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  1. I am just back from a little detector outing and while I was at it I reflected on how once again I seem to do things a bit differently than other people. I am usually shy of talking about my specific settings because I am the last person to claim I know what's best when it comes to other people and how they detect. Ground conditions vary as do people's personal styles and preferences. Therefore I will include my usual caveat here that I am not claiming what I am doing is "the best" way of doing things. On the other hand I do seem to be able to make detectors deliver for me and I am willing to share how I do things in case it may help somebody else. Hopefully that proves to be the case with this post. For me the key is knowing my detector and how it reacts on my ground. I then let the detector tell me what to do when it comes to balancing sensitivity and ground responses. The task at hand has a lot to do with it. The Minelab Gold Monster 1000 is from my perspective two different detectors in one package. There are two basic tasks I usually expect to perform with it: 1. I have an acre of ground I want to detect from end to end. This for me requires using the larger of the two coils included with the GM1000, a blunt tipped 10" DD elliptical. Due to the GM1000 being a very high gain detector in more ways than one, my basic goal here is stability. I want the machine to be well behaved so that I can cover ground relatively quickly without having to deal with spurious false signals that require analysis. I am going to sacrifice a little theoretical "hots" in order to efficiently cover large areas, areas that may or may not contain gold. 2. I have a 20 foot by 20 foot area that I already know has small gold in it. My goal here is not to cover ground but to clean out the gold. This will at minimum mean running the Gold Monster as hot as possible, and may very well include going to the smaller of the two coils, a 5" round DD. However, I can find gold down around the 1/10th grain (480 grains per Troy ounce) region with the 10" coil and it will hit the larger bits at greater depth in milder ground so I am generally going to stick with the 10" coil unless I really am trying to get the very last flyspecks. What follows is predicated on the moderately mineralized ground of northern Nevada, where alkali (salt) ground is as much or more a consideration as small hot rocks. Even small depressions like a hoof print will collect water during a rain, and when almost but not completely dried the small damp spot may create a positive signal if the Gold Monster is running at high sensitivity levels. Once again I will warn that the specific settings I mention will vary under different ground conditions. Under the first scenario where I am trying to cover large areas I have found both manual sensitivity and auto sensitivity to be useful. Deciding between the two is as simple as knowing how variable the ground is. If the ground is relatively homogenous with minimal variation then manual sensitivity can work very well. If the ground gets too variable requiring constant burdensome adjustments of the sensitivity control to keep up, then going to auto sensitivity is more efficient. What does that mean in actual practice? Let's go over that but first I need to discuss the power up procedure. Much has been made of the necessity to hold the coil in the air as opposed to on the ground when the detector is first powered up. I will admit I am perhaps less stringent as regards that procedure. If I have any nearby electrical power sources, like a power line, cell tower, another detectorist nearby, etc. then I will raise the coil off the ground and point it directly at the tower or other person. This gives the GM1000 the best chance of "seeing" the interference during the few seconds frequency scan so possible interference can be eliminated or at least reduced as much as possible. However, in the interest of being completely honest, I have not found the Gold Monster at 45 kHz to be particularly sensitive to electrical interference and while in the middle of nowhere Nevada I often just turn the machine on and go about my business will no ill effects noted. The raise coil and point at nearest electrical source is a very good habit to develop, but in my experience at least it is not as critical for me as it appears to be for others. I am always going to use the deep seeking all metal mode whenever possible. This is not just because this mode goes deeper, but also because the coil is more forgiving about reporting items that are not centered well under the coil. The discrimination mode has the net effect of reducing the overall size of the detection area under the coil. This means that when running in the iron discrimination mode more care should be used to overlap sweeps. When my goal is covering ground that little bit of extra ground coverage per sweep does add up and all metal mode helps reduce the chance a nugget will be missed on any given sweep. The Gold Monster is noteworthy in that Minelab finally seems to have realized that the speaker actually needs to be loud enough to hear! I am quite enthralled by the boosted audio and the way the smallest targets pop even with my admittedly poor hearing. In fact, the Gold Monster bangs out so loud without headphones that I will often run a notch down from the maximum volume setting - it's so loud that in quiet locations it can be too loud. The volume control is also a secondary sensitivity control in a way, and so I usually run it full out. I do this as much to help create a forced threshold sound as to enhance my ability to hear small targets. More on that later. One of the greatest features on the Minelab Gold Monster 1000 is the automatic ground tracking. In my ground at least it is very efficient at effortlessly keeping up not only with ground conditions but in taking the edge off many hot rocks that would be problematic for other detectors. The beauty of this is that it eliminates the need to keep up with and make small adjustments to the ground balance control as would be the case with a detector that lacks an efficient automatic ground balance. I think most companies are equivalent when it comes to many features, but I do think when it comes to automatic ground tracking technology that Minelab has been and continues to be the industry leader. I was a "manual tuning only" diehard for a long time, but my experiences with the Minelab SDC 2300 in particular taught me to let go of that old thought process. The automatic ground tracking shifts the burden to the sensitivity control as the prime operational control on the GM1000. Minelab has positioned this control close enough to the center of the control panel that it is easily manipulated up or down with a thumb press by either left or right handed individuals. To summarize, I will raise the coil and point it at the nearest electrical source and then I will power the detector up and wait until it completes the frequency scan. The Gold Monster defaults to the last settings and so my machine will already be in all metal mode, but if not I will switch to that. From there I will go to manual sensitivity setting 7 and do a short walk around sweeping the coil over the ground. For me this means the coil is sliding lightly over the ground or no more than a few millimeters over it. So far for ground I have been frequenting the magic settings are 6 - 7 - 8. With the Gold Monster at full volume what I am seeking is a very minimal amount of ground feedback. These are very soft sounds that are quite unlike the hard edged pop of a genuine target. These sounds are created by the sensitivity being so high that ground noise is just starting to overcome the ground tracking ability to silence the ground. The problem with a silent search machine while in manual ground balance mode is that without a threshold you can end up leaving some performance on the table. If a setting of eight generates a little ground feedback, and you decide to go with 7 to make the machine completely silent, there is nothing wrong with that per se. However, if the ground changes and gets milder you may have the ability to run at a higher level of sensitivity, and without a change in the audio to alert you to a change in the ground, you will just leave the setting where it is. In my case if a setting of 7 is completely silent, I will bump to a setting of 8, and this almost always gives me that little ground feedback I want. If 7 is too noisy, I will drop to a setting of 6 and this will probably do the trick for me. The range between each setting seems about perfect for a person to settle on a range of three settings, too little, too much, and just right. For my areas 6 - 7 - 8 are the magic numbers. For worse ground the range may shift lower, to 5 - 6 - 7. Try and picture this. At sensitivity 7 I am just scanning along, coil lightly on the ground, with soft ground feedback, waiting for that hard little signal that even the tiniest target will generate. Then all the sudden the machine goes dead quiet. I have entered less mineralized ground. One thumb tap to sensitivity 8, and I get my "false threshold" back. Or, at a setting of 7 the machine gets noisier. Maybe a little alkali patch or more mineralized ground. A quick tap down to 6 reduces the feedback to my desired minimal level. What I am doing is letting the ground tracking do its job, and then just bumping the sensitivity up or down a notch to ride the ragged edge of best performance for the ground. "Gee Steve, sensitivity 6 - 7 - 8, aren't you giving up lots of depth running at 6 or 7 or anything less than 10"? My air testing...." A pox on air tests! They have uses but have little bearing on how to get the best performance out of a detector in the field. I do like to run my detectors hot and that does often mean with some ground noise, but it has to be kept within manageable limits. For the purposes of covering a lot of ground pushing the GM1000 to the edge is good but any farther and everything sounds like a target and knock sensitivity shoots up dramatically, especially at the hyper sensitivity settings of 9 and 10. The reality from what I have seen so far is that the Minelab Gold Monster 1000 at settings of 6 - 7 - 8 will match or exceed most detectors in its class. Let's save manual sensitivity 9 or 10 for my next detecting scenario up next. Again, a reminder that 6 - 7 - 8 is working well for me in moderate ground. In more mineralized ground it may be 5 - 6 - 7 or even 4 - 5 - 6. If you simply listen to the machine it will tell you where you need to be. Too high, too low - just right. I have actually found gold with the sensitivity as low as 3 when in some nasty salt encrusted ground. People seem so adverse to lowering sensitivity I often wonder how many would just give up before going that low. It just can't find gold set that low, can it? Yes it can. You either tame the ground or go home and even though depth is reduced you can still find gold a low sensitivity settings if that is what it takes to get stable performance in the worst ground. So what about auto sensitivity? Simple really. If you are finding that you are having to bump the sensitivity up and down too often (you will know when that is for you) then it is time for Auto sensitivity. Auto sensitivity is different than manual in that you can trust it to keep the detector at the optimum level even if running silent. In general Auto is the silent running mode whereas Auto+ usually introduces a slight amount of ground feedback at full volume. As I mentioned earlier the volume control acts as a secondary sensitivity filter and running it lower can reduce or eliminate slight ground noise while still allowing targets to sound off loud and clear. Auto+ works best for me in most places but if need be I can drop to simple Auto for more difficult variable ground where Auto+ may get too noisy. OK, we have been hunting as described above and get a target. What next? If you are digging everything, a good practice, then just recover that target. If it is faint, either bumping the manual sensitivity up two points or dropping out of Auto into a high manual setting can aid greatly in pinpointing and recovering the target. What about trash? Too much and I don't want to dig them all? I am hunting in all metal mode and I rely on the meter to make a dig or no dig decision. In some ways it is a probability thing. If a few sweeps over the target from various directions produce a series of "hard left" ferrous meter responses, the target is likely ferrous. My goal is to try and coax a non-ferrous response with the meter kicking to the right. Just one non-ferrous response raises the odds you have a non-ferrous target. Even then I might pass in a trashy area, but two or more non-ferrous responses and you had better just dig it. Small nuggets in mineralized soil are fighting the ferrous content of the soil itself and in bad ground the ferrous ground response often wins. If you are looking for gold look for reasons to dig targets, not reasons to walk away. The amount of trash will help determine just how aggressive or lax you decide to be in these dig or no-dig decisions. Running is disc mode should be reserved for situations where there is no other option. It may be needed to eliminate a certain hot rock response. Or there may be multiple trash targets per swing - you can't analyze them all. The iron discrimination mode can be a real lifesaver in these instances. However, consider the borderline nugget that will read ferrous seven out of ten swings. That means you only have a 30% chance on a single pass over the target of having the machine give an audio non-ferrous report while in iron discrimination mode. The odds are even worse if you are not perfectly over the target, a bit too high, or swinging a little too fast. If the detector decides ferrous on that first pass, you get no sound and go right by, never knowing it was there. This is where detectors with a ferrous tone have the advantage in alerting you to every target so you can double or triple check. With a silent rejection system you get just one chance at the target and if the detector is wrong, the nugget is missed. Minelab Gold Monster 1000 Iron Discrimination Mode Versus All Metal Mode All metal is more forgiving in multiple ways, but mostly by alerting you to every target, allowing you to stop, get the coil lower if need be, slow the sweep, change the angle, etc. all with the goal of trying to coax a non-ferrous response from the target. I highly recommend that if you use discrimination you use it sparingly and conservatively, and only go to full blown iron disc mode it you must. We all have a different threshold for when that will be but rest assured hot rocks or thick trash will pretty much force the issue. That sure sounds complicated! In practice, hunting at sensitivity 6, I am going to get a signal. If it is faint, I will bump the sensitivity a couple notches now that I am on target. Too hot for general hunting but fine for spot checks. The target response will enhance, giving much surer results on the discrimination meter, and allowing for easier pinpointing and recovery. Target in pouch, sensitivity back down two notches and I am on my way again. For extreme ground JP has a bit more complicated method for getting back into the hunt as described here. For me personally hunting in moderate ground simply going back to my base sensitivity setting and swinging away is working fine. Again however, I am discussing just general detecting at this point, not getting the best and finest edge on the performance. Which leads me to.... ...that 20 foot by 20 foot spot I want to clean out. The 5" coil has an edge on the really tiny gold and in more mineralized ground in particular it "sees" less ground and is the coil of choice for cleanup duty. In moderate ground I run the Monster at manual sensitivity 10 and much like running my GPZ 7000 fully maxed out with Steve's Insanely Hot Settings I tame the machine strictly through coil control. This means moving at a crawl, and because at sensitivity 9 and especially 10 some knock sensitivity is introduced, I employ my magical ability to keep a coil 1 mm off the ground while never touching anything. In severe ground sensitivity 9 or 10 may not be attainable at all, and as always I defer to JP and his operating procedures for dealing with really bad ground. But for my milder ground I can crank the GM1000 all the way up and even with the 10" coil hit gold down to around 1/10th grain and with the 5" coil smaller yet. Again, extreme coil control is the answer here but the catch is that you are never going to cover much ground in a day doing this. If covering ground is the goal, stick with more stable settings. But if you want to chase flyspecks (they do add up) then be very patient while working the coil and the Minelab Gold Monster is pretty amazing in what it can do. I do hope this helps somebody somewhere. Again, all I am doing is telling you what I am doing and what is working for me. If you prefer to do something different by all means - I am not trying to say these settings are the "best settings" as in my opinion there simply is no such thing. The best settings for my wife would probably be Auto sensitivity while in disc mode. "Here honey, swing this closely over the ground, and if it goes beep, dig it up." Different ground and different experience levels mean different settings. Never be afraid to experiment. If you only use settings you find on a website and never experiment yourself you will never truly learn any detector and what works best for your circumstances. Good luck out there and above all, have fun! More Information On the Minelab Gold Monster 1000 Sensitivity Settings Photo below: Some gold I just found, 4.9 grams total. The top four nuggets were found with the GPZ 7000 (largest nugget 2.2 grams) and the bottom nine with the Gold Monster 1000 (smallest flake ?? gram) using the methods described above.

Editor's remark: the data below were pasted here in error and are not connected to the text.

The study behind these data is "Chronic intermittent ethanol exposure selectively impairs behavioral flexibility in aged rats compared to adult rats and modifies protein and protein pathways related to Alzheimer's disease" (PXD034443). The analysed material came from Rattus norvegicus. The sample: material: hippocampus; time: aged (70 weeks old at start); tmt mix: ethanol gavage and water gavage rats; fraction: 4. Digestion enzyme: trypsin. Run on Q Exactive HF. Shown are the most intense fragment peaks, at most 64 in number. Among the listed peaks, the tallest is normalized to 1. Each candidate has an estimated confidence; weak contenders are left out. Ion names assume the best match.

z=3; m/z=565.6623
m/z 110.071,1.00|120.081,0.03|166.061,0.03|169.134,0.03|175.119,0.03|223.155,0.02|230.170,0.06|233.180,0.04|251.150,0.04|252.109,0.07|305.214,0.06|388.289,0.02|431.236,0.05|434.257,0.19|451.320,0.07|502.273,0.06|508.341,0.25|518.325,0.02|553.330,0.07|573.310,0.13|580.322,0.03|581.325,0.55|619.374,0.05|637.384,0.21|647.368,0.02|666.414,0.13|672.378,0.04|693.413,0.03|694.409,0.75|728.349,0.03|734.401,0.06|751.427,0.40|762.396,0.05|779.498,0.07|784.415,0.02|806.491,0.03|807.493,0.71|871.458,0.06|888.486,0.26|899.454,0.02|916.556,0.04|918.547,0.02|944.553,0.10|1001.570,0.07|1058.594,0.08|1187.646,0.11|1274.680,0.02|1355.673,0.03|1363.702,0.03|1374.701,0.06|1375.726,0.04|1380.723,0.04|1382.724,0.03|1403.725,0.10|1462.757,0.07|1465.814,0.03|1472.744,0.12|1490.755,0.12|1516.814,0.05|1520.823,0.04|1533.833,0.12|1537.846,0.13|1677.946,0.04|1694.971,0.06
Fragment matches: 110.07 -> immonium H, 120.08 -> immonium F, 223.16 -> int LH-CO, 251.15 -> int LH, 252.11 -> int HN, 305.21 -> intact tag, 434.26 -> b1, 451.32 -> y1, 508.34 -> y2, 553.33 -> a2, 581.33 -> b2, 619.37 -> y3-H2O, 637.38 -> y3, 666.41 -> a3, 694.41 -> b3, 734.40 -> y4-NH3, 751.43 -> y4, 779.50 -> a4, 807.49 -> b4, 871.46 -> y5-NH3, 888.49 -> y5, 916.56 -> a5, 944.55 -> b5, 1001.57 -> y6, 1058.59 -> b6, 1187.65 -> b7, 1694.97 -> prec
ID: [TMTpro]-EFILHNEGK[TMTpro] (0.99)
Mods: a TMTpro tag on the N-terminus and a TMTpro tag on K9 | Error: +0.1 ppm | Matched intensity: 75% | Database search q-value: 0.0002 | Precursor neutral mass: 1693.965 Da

2. Finally go the video finished of comparing equinox 800 to the gold monster 1000 on in-situ targets in the field. This is my no mean the comprehensive review as im sure the settings on the equinox could be tweaked more produce even better results. But from what i saw on my ground they were vary evenly matched. The gold monster seemed to pop a little harder on the targets, but the equinox still hit all the targets the gm1000 hit. Since i detect mainly creeks the equinox has a leg up since its water proof and i dont have to worry about it getting wet or falling in the creek. Hope you guys enjoy the video and ill take more footage as i work this little patch.